#932. Square Format Challenge Results (+ next challenge)

By pascaljappy | Art & Creativity

Nov 25

Well, it’s that time again! A time I dread because of my relative lack of organisation, but provides so much fun as well. When someone else writes a post on DS, I don’t like to look at it before it’s complete. To me, discovering it finished is like a child finding a well wrapped present under the Christmas Tree. Whereas seeing the post as it is being built doesn’t bring the same sense of discovery and awe. The same goes with those challenge posts.

While I do acknowledge receipt when photographs are sent in, I do my best to forget all about them (and I’m really good at forgetting stuff) and rediscover them in one complete sequence on the day. Which explains the dread (of forgetting someone). If this is the case for you, you know the drill: (1) let me know (2) don’t hate me πŸ˜‰ If it isn’t, you can torment me all the same!

 
France inside The AA. And a spiral frame inside a square frame.
 

This month’s challenge was to create square images. (Many thanks to Lad Sessions for suggesting the idea).

Why?

Because, as you can read in my ongoing course on composition, I consider frame format to be the single most important desicion you can make about composing! And we have largely been stuck with one of the least interesting formats possible due to purely technical and legacy reasons: the ubiquitous and non-committal 3:2.

You see, a long format has inherent dynamism and a fat (square-ish) format brings sedate, centric, serenity. And something in the middle has neither. It’s just plain boring and inefficient for storytelling and image strength.

Hence the detox challenge: send me your squares. And I think, after reading my subtle-as-usual take on formats, you can begin to imagine what the next challenge is going to be πŸ˜‰

 
Fleeing Cambridge. I used the rule of thirds. I did. Me!
 

Now, it’s not that you can’t make a nice/powerful photograph in a 3:2 format. Decades of photojournalism prove the opposite, as do the thousands of excellent 3:2 photographs sent in by readers over the years.

It’s more that the format isn’t doing much to develop creativity in photographers, with its middle-of-the-road attitude to composition, I feel that good and great photographers that use it have become accomplished in spite of the format rather than being helped by it. Remember the tremendous X-Pan camera? remember the Hassy 6×6 and imitators? When the current photo market has finally perfected its well-deserved collapse, I’m pretty sure we’ll see cameras like those rise again from the ashes and it won’t be a second too early πŸ˜‰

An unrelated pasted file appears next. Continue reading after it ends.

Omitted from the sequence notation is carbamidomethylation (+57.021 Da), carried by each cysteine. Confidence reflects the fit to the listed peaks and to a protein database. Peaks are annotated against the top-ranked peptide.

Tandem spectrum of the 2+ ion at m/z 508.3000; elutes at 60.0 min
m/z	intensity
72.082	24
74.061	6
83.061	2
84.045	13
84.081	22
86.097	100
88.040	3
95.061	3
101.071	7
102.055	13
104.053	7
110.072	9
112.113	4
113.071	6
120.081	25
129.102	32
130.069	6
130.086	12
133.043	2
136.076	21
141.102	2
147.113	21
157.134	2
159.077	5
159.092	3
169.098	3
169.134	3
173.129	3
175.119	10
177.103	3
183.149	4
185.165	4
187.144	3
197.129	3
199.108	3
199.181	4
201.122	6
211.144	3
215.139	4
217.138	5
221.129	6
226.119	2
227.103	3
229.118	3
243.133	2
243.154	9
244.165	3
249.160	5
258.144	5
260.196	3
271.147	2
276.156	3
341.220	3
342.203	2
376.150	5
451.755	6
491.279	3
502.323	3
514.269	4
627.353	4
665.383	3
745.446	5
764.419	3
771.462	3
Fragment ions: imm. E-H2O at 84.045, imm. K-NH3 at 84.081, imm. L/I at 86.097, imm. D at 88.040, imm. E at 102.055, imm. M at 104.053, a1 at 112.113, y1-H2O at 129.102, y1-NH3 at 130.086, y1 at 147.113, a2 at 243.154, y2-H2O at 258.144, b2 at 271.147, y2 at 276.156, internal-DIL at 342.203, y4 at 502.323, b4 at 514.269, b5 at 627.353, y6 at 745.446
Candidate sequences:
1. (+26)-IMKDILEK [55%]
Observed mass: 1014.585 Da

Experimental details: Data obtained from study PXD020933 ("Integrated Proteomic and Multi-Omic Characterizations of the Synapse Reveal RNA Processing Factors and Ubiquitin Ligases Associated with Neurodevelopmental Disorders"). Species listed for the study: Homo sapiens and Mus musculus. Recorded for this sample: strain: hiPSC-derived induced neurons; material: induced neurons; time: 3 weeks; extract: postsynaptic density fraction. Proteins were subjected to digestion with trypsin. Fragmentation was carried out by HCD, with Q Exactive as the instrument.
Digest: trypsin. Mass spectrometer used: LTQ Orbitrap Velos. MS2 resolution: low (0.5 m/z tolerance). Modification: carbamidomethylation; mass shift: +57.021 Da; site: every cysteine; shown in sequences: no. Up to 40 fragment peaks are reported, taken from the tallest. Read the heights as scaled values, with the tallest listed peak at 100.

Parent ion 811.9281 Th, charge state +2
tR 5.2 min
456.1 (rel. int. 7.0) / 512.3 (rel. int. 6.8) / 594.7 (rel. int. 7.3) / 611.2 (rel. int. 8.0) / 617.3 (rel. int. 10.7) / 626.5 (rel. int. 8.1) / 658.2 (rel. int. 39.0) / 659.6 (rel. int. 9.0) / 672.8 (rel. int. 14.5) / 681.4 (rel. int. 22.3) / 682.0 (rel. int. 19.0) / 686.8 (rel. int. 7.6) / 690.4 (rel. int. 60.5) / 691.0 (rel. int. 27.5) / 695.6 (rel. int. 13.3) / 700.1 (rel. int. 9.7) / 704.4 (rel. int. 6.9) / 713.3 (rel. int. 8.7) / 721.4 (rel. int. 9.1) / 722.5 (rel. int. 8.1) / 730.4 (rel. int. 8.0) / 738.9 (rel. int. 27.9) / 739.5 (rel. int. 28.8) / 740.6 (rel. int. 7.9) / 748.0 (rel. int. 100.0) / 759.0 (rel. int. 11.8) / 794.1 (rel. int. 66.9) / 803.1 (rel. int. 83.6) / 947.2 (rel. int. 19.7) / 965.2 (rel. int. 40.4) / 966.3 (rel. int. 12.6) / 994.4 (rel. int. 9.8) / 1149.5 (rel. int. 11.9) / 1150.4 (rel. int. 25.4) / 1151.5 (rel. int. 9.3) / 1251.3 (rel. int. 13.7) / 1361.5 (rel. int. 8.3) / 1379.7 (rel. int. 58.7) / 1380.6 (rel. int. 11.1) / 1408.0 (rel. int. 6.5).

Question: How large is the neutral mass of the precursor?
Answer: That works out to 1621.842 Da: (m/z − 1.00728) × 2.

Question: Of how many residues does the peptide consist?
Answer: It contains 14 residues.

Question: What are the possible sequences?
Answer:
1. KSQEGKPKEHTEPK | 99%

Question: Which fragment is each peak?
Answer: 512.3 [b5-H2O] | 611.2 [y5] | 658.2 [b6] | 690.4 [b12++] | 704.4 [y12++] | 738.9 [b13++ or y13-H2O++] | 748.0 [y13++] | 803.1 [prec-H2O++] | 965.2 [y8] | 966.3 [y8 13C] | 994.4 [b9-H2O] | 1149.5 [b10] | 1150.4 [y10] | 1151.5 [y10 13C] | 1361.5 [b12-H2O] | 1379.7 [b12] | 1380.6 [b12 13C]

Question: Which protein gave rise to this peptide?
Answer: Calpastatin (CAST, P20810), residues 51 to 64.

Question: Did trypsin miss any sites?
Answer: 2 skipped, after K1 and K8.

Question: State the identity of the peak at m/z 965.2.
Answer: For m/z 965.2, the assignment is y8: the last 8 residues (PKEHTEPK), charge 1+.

Hence the provocation: send me your squares!

 
In the middle of the middle
 

So, what am I looking for? Essentially how you fill the frame in a square format. You can clearly see 3 levels of proficiency in this:

(1) Cropping an existing photograph
(2) Mentally, deliberately, viewing a square in a rectangular viewfinder
(3) Viewing the world naturally in squares, which takes decades of practise

At some point, decades ago, I wasn’t far from 3. Today, 2 is a more honest evaluation. And it’s not rare for me to see one of my 4:3 photographs in the square previews of the WordPress back-office and think to myself how much better it looks that way πŸ˜‰ Oh well …

 
Caught out in the rain. Not quite square.
 

Readers have asked me whether near-squares are OK. Sure they are. Replacing one normative pain in the arse with another would be silly of my. I’m just interested in viewing compositions in centric frames.

Linhof, bless their cotton socks, dubbed the 56x72mm format the ideal format. And I’d have to agree, particularly in a vertical frame. So, who am I to deny anyone the search of ideal?

4:3, however lovely in its own right, is a step too far for this challenge though. As stately and yummy as it is, it has lost most of the feeling of inward centric pull that a real square produces.

 
Big bubble or not, 4×3 is too rectangular for this challenge.
 

With all that squarely out of the way, let us continue to your photographs.

Let me just thank you once again for taking the time to send those in and opening yourself up to (positive) critique by others, and for sharing ideas that are sure to inspire others.

Onwards.

Philippe Berend

I do lottsa squares. Hell, I am a square, Exept if you look at me, when you’ll see I am more Michelin Man. So I am sort of an unsquare square, and that is what I picked for this challenge. Un-square squares…

 

Michael Fleischer

 

Michael adds: “The square format is not a native format to me, however it does seemto provide a strange in-build quality of freedom within its confines!So it truly is a challenge for me… ;-)In this set I have tried to provide a dynamic, almost challenging testingof an inherent “calm and conform format”.Some more than others…

 
 

Jean-Pierre Guaron